Run with the Wind
by Lauren Orsini,
How would you rate episode 14 of
Run with the Wind ?
Low-energy manga fan Akane AKA Prince has always been the wildcard on Run With The Wind. With an initially slow (but #relatable) 33-minute 5k time, he needed to shave off 17 minutes to qualify for the Hakone Ekiden. In “You're Not Alone,” Prince gets the partial spotlight following a series of one-minute vignettes all centering around the same theme: support.
“No one's alone anymore.” Haiji's words on the hilltop are a distillation of the message he's been trying to convey to the team since the beginning—that they're more than a group of random strangers who happened to live in the track club dorm. The first ten minutes of the episode consists of multiple extended scenes that illustrate the team's growing closeness, during and after the training camp. When Kakeru notes that Yuki is better than him at the scientific side of running strategy, Haiji replies, “That's why I made him a member.” To Haiji, the group's composition has never been an accident. We see Prince behind the duo with a solemn expression as if he's processing this fact for the first time. The affirmation of Prince's importance to the group lingers between artfully overlapping scenes, in which the sound from the next scene is superimposed over the visual of the present. The effect is a seemingly endless highlight reel of the team's most supportive and heartwarming moments. It's heavy on activity but low on actual animation, plus the art felt more off this week. (If you check the credits closely, it looks like Production IG outsourced the episode this week.)
“There's nothing everyone else can do that you can't do,” Prince says to himself like a mantra. The manga fan is marking off the days on his Food Wars! calendar in between track meets, while doubling up on training runs. During this time, Musa and Kakeru have an oddly cryptic conversation in the bath. It's clear that Musa's reference to youth and Kakeru's inability to detect something is about a budding romance. I'm going to assume that it involves Kakeru and the only girl in the show, despite their lack of chemistry. At times like this, I really wish the show would develop Hana beyond “cute high school helper.” If she really does have a crush on Kakeru, she has an amazing poker face.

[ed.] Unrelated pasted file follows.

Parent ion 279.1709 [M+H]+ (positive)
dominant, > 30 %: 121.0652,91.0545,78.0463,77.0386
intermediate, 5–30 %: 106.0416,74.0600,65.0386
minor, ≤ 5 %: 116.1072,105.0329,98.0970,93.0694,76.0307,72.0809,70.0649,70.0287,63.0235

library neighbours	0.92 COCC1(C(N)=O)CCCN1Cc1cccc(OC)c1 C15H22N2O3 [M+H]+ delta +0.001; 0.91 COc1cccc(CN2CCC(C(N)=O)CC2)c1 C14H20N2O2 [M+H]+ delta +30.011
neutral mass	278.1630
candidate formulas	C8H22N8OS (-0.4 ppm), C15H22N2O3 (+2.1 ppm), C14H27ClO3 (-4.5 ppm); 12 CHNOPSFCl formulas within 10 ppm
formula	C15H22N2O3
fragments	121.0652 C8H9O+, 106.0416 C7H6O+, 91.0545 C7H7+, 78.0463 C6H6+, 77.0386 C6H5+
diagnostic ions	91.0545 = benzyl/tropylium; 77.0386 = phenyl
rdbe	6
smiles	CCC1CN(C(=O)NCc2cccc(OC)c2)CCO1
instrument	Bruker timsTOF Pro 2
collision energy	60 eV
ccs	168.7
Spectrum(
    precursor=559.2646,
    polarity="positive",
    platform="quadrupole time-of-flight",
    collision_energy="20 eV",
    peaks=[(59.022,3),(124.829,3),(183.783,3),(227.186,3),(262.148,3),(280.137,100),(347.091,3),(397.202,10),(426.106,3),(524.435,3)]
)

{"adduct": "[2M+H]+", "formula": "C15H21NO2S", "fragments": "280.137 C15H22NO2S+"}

Previously, we've seen Prince mainly through the eyes of other characters—especially Kakeru, who once publicly questioned whether Prince was up to the task. Now, with Haiji off to the side, Prince is able to stand on his own. His voice actor, the accomplished Miyu Irino (Osomatsu-san, Kingdom Hearts, and much more) finally has a chance to emote beyond Prince's usual morose “please kill me now” vibe. When Prince wrote “forward” on his wrist and encouraged his teammates to write their hopes for him in a small notebook, I interpreted it as him taking control of his own narrative. From his own perspective, we can see that Prince is more than an underdog or a subject of concern for faster characters like Kakeru. It's only after Prince accomplishes his goal on his own that the perspective shifts back to Haiji's eyes, now blurry with tears. The relentless positivity had me worrying when the other shoe was going to drop, but it looks like we're still safe, at least until next week.
Run with the Wind is currently streaming on Crunchyroll.
Lauren writes about geek careers at Otaku Journalist.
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